This is a liquor liability case against a bar in East Tennessee known as the Electric Cowboy. After a night of drinking, Ashley Langworthy was driving her vehicle at a speed in the range of 83 to 94 mph when she lost control and struck a tree causing her vehicle to go airborne and crash in to the corner of a brick apartment killing the plaintiff’s 71 year old decedent. Ms. Langworthy had to be extricated from the vehicle. By the time she arrived at the hospital, her BAC was still .18.
Following discovery, the following facts about the events leading up to the crash were undisputed:
· Langworthy and a friend had consumed two margaritas while eating dinner at Chili’s. They then purchased some Smirnoff Ice Coolers and Ms. Langworthy drank two of those in the parking lot of the Electric Cowboy.
· Ms. Langworthy and her friend left locked in the car their purses containing their wallets and money.
· Once inside the Electric Cowboy, Ms. Langworthy drank three shots of tequila – all of which were purchased by a male friend and delivered to her by a male friend.
· At no point during the evening did Ms. Langworthy order a drink from an employee of Electric Cowboy.
· Likewise, at no point during the evening did an Electric Cowboy employee sell or deliver an alcoholic drink directly to Ms. Langworthy.
Based on the above, the trial court granted Electric Cowboy’s motion for summary judgment concluding Electric Cowboy had not “sold” alcoholic beverages to Ms. Langworthy, which is a necessary predicate to a finding of liability pursuant to T.C.A. 57-10-102. On appeal, the plaintiff challenged this finding and also alleged the trial court erred by failing to allow additional discovery.
The Tennessee Legislature has made it quite clear that individuals who merely “furnish” alcohol as opposed to selling it are not liable for any injuries inflicted by the intoxicated person even if the damage was foreseeable. And, sellers are only liable if they sell to a minor or to an “obviously intoxicated person and the sale was a proximate cause of the injuries suffered by the third party.” In this case, it was undisputed that Ms. Langworthy did not order a drink from an Electric Cowboy employee, did not have drink delivered to her by an Electric Cowboy employee and did not pay for a drink at Electric Cowboy. As such, there was no sale to Ms. Langworthy and so the Court of Appeals affirmed the grant of summary judgment.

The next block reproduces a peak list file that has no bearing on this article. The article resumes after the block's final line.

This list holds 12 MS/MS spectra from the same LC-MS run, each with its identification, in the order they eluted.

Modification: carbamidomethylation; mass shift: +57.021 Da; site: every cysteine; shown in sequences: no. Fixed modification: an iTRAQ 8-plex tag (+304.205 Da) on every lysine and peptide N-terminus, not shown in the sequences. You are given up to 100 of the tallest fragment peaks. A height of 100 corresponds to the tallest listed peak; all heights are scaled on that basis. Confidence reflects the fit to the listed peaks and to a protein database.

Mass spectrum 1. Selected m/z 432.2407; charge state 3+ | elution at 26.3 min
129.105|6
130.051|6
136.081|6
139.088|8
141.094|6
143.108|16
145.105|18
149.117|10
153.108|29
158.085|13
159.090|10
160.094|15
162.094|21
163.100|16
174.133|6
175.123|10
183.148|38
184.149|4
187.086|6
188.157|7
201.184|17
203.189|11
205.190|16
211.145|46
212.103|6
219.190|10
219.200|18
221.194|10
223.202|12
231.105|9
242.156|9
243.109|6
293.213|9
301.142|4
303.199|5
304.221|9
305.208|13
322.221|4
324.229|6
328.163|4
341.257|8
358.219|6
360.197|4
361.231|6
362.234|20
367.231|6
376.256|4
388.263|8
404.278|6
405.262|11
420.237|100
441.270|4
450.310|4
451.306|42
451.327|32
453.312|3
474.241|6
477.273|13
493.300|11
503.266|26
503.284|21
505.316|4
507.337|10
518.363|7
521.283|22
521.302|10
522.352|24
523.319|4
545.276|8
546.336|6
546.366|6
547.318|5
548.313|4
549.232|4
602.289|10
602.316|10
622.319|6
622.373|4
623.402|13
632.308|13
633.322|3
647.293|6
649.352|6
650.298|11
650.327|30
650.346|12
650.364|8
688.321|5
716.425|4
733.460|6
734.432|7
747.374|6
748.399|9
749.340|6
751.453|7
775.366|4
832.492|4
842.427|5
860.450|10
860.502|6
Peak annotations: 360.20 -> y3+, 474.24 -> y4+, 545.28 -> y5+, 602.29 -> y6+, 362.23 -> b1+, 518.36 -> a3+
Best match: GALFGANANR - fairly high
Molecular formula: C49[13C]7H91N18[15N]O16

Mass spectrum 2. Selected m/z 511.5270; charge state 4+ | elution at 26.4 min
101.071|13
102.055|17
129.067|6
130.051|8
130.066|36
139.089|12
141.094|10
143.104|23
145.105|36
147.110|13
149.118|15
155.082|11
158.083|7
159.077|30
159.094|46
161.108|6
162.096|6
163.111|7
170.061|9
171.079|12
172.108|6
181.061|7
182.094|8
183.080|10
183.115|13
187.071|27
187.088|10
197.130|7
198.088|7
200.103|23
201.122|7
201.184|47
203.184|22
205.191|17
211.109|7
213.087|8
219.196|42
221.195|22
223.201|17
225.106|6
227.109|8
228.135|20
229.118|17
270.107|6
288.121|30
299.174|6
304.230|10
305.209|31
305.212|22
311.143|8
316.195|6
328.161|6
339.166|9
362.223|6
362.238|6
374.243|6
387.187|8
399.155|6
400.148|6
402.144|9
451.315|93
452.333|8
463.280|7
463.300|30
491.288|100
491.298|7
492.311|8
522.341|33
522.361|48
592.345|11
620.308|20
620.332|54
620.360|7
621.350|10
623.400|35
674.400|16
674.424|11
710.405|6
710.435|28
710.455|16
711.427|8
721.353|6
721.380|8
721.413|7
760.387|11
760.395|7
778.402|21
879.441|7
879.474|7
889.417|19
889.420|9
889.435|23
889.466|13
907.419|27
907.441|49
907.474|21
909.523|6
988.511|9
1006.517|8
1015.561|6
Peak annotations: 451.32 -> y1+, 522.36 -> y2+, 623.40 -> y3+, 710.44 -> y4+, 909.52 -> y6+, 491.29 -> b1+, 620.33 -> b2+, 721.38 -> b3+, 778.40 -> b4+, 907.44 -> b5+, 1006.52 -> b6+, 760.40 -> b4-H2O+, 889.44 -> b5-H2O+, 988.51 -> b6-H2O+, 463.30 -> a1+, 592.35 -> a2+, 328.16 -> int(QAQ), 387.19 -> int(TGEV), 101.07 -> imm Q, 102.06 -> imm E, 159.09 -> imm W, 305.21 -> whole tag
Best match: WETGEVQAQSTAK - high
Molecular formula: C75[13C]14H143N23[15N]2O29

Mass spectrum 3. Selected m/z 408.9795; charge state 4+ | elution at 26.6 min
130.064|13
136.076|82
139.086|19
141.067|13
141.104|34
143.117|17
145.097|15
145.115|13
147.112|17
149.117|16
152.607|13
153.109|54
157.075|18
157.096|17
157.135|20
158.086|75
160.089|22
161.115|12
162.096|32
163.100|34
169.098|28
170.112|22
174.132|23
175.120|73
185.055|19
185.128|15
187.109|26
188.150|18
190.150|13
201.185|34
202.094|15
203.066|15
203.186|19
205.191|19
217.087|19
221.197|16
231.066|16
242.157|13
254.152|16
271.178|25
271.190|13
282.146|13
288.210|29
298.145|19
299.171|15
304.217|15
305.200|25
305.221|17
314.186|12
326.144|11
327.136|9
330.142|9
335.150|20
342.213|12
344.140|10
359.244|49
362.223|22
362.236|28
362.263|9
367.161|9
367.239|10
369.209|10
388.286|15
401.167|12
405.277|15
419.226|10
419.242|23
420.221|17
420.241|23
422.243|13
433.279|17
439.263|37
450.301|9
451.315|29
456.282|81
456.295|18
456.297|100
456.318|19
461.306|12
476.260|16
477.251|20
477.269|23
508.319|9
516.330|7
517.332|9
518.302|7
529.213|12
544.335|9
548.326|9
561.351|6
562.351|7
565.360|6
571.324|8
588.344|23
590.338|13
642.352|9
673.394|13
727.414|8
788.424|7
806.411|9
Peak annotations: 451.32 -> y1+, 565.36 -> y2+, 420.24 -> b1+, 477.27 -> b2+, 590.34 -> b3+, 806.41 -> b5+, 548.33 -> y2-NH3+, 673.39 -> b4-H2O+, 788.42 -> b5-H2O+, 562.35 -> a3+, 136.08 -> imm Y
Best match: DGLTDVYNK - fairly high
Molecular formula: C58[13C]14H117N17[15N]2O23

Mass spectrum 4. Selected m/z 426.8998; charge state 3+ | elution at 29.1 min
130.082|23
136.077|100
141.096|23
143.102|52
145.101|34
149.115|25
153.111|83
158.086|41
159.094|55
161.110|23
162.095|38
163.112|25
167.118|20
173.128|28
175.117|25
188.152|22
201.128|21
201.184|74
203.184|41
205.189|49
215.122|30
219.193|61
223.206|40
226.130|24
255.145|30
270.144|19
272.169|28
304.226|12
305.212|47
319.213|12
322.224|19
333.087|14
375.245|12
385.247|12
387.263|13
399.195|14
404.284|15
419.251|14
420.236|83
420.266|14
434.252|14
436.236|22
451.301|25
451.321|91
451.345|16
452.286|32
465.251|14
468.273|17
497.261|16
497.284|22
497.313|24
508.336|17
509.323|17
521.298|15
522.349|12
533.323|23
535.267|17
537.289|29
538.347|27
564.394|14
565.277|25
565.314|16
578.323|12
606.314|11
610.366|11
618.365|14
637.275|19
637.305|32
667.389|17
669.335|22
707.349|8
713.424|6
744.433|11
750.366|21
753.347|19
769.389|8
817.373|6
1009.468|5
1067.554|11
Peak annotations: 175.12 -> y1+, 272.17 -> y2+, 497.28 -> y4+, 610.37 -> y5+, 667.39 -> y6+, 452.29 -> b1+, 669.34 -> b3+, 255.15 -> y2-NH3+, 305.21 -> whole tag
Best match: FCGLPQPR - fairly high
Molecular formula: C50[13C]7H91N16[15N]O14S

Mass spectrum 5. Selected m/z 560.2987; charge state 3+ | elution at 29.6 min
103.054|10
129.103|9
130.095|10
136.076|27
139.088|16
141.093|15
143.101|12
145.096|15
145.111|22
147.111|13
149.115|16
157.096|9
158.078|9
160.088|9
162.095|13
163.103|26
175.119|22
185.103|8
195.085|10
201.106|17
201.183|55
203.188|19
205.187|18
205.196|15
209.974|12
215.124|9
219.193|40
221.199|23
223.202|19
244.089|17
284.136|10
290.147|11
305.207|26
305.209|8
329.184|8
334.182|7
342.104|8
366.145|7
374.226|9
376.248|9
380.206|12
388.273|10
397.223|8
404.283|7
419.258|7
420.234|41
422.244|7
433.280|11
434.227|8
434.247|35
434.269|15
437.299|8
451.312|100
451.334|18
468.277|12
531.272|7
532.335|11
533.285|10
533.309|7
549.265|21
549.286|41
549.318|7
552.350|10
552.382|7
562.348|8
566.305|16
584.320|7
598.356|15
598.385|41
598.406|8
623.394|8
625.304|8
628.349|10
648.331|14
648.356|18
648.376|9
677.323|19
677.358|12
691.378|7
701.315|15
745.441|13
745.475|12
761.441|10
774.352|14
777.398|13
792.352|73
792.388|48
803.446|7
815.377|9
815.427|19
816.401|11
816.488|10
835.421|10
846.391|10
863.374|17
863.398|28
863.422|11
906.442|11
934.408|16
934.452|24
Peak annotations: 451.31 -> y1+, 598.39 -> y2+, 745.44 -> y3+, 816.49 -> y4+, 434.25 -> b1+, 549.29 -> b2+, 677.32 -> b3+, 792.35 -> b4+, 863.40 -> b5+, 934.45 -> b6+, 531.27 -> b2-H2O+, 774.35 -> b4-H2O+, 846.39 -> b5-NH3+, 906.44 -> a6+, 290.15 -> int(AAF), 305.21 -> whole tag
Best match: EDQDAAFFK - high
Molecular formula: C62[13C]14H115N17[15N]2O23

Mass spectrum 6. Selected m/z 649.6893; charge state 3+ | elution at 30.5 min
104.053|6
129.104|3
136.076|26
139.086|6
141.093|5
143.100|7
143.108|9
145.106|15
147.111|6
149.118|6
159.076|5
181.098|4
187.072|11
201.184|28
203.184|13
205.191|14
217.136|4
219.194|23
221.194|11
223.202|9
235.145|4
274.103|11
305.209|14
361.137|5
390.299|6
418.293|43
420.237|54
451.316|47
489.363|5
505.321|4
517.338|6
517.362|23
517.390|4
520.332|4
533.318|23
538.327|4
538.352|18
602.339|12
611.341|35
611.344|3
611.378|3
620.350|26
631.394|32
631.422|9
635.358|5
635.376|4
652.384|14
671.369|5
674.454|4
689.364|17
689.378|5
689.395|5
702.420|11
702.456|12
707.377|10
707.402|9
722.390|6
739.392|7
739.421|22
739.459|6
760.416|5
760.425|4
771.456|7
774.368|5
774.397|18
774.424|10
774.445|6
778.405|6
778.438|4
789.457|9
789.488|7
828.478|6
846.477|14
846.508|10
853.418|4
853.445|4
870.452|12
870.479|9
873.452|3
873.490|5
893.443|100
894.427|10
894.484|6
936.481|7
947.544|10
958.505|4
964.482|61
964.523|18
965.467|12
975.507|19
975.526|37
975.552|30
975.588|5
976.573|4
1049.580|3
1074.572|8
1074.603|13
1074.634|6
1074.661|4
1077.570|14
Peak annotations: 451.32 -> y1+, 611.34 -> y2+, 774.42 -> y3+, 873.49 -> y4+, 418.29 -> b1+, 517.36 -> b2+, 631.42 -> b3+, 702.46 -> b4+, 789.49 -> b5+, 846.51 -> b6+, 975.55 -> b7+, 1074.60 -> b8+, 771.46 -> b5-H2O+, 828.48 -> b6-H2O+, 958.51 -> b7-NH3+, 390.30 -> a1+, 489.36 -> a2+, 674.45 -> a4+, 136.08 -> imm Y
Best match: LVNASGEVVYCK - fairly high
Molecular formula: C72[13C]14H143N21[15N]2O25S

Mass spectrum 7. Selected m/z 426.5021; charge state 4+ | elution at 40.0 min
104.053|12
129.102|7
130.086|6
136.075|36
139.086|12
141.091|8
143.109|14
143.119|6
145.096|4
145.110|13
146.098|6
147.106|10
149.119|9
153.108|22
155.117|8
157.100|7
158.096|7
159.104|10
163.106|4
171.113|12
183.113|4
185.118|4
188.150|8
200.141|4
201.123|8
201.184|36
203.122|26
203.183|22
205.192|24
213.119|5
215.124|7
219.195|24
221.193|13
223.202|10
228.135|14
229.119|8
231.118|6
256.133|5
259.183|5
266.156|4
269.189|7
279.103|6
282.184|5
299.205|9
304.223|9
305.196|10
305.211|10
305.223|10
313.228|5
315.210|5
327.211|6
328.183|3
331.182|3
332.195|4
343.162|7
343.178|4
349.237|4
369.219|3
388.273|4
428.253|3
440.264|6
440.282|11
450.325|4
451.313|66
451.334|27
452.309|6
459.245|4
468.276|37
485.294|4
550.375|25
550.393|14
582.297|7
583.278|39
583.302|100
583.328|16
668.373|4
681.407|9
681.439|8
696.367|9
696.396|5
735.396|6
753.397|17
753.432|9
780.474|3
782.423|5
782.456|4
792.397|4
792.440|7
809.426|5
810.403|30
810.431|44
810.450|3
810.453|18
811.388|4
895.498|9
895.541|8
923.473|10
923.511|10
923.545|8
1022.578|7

On the second issue of failing to permit additional discovery, the Court of Appeals concluded the additional discovery did not relate to the issue of whether a sale had occurred. Thus, even if the additional discovery had been allowed, it would not have altered the outcome.
This is an example of some good lawyering by the defense. By obtaining very specific affidavits from Ms. Langworthy and her drinking companion, Electric Cowboy was able to definitively establish the lack of an actual sale as statutorily required for a finding of liability.
The case is Heather Widner, Administratrix of the Estate of Glenn Edward Smith v. Chattanooga Entertainment, Inc. d/b/a Electric Cowboy, E2013-00192-COA-R3-CV (Tenn. Ct. App. Feb. 11, 2014).
For more information about liquor liability litigation in Tennessee (also known as Tennessee dram shop litigation) click on the link.